Antitrust & Competition Policy Blog

Editor: D. Daniel Sokol
University of Florida
Levin College of Law

Wednesday, September 7, 2011

The Relevant Market: An Acceptable Limit to Competition Analysis?

Posted by D. Daniel Sokol

Christopher Townley, King's College London asks The Relevant Market: An Acceptable Limit to Competition Analysis?

ABSTRACT: Imagine that an agreement affects two separate markets. In market A, the agreement causes small (but appreciable) consumer welfare losses. In market B, the agreement generates massive consumer welfare benefits, dwarfing the losses in market A. Should one aggregate these costs and benefits across markets (‘Aggregate Across Markets’) when assessing the agreement under Article 101, or should one demand that the benefits outweigh the costs in each relevant market?

This was one of three themes discussed at a breakfast roundtable that the OFT organised in May 2010. The focus of the debate was a recent OFT paper: OFT, Article 101(3) - A Discussion of Narrow versus Broad Definition of Benefits (OFT Discussion Paper). 23 experts attended, some from other UK competition authorities (the Competition Commission and Ofcom), DG COMP, some UK government departments (Department for Environment Food and Rural Affairs and the Department for Business Innovation and Skills), academia, businesses and law firms. The OFT compiled a synopsis of the roundtable’s discussion (Synopsis).

The OFT Discussion Paper asks whether we should Aggregate Across Markets. The relevant Commission notice says: “The assessment under Article 81(3) [now Article 101(3)] of benefits flowing from restrictive agreements is in principle made within the confines of each relevant market to which the agreement relates.” The OFT Discussion Paper agrees that this is how the law currently stands. It claims that this issue is increasingly important, as two-sided markets become more prevalent.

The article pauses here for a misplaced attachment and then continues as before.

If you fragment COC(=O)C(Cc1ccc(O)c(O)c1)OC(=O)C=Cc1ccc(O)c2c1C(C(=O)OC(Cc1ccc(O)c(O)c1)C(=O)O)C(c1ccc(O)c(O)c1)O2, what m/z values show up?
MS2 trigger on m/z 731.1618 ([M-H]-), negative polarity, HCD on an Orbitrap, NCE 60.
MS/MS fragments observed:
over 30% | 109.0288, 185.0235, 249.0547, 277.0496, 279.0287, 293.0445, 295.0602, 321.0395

This paper starts with some preliminary observations on the OFT Discussion Paper, Section 2; then it shows that the EU Courts Aggregate Across Markets, so has the Commission, Section 3. Given how much it undermines legal certainty, the Commission needs strong justifications for deviating from the EU Courts’ case law in its guidance. The paper then discusses the advantages of Aggregating Across Markets, Section 4; and the disadvantages, Section 5. Section 6 concludes that, in addition to following the EU Courts’ case law; the arguments in favour of Aggregating Across Markets outweigh those against. I recommend that EU competition authorities that are not already Aggregating Across Markets, should start soon. As the techniques involved are no different from those used when one does not Aggregate Across Markets, decision-makers will easily be able to modify their behavior.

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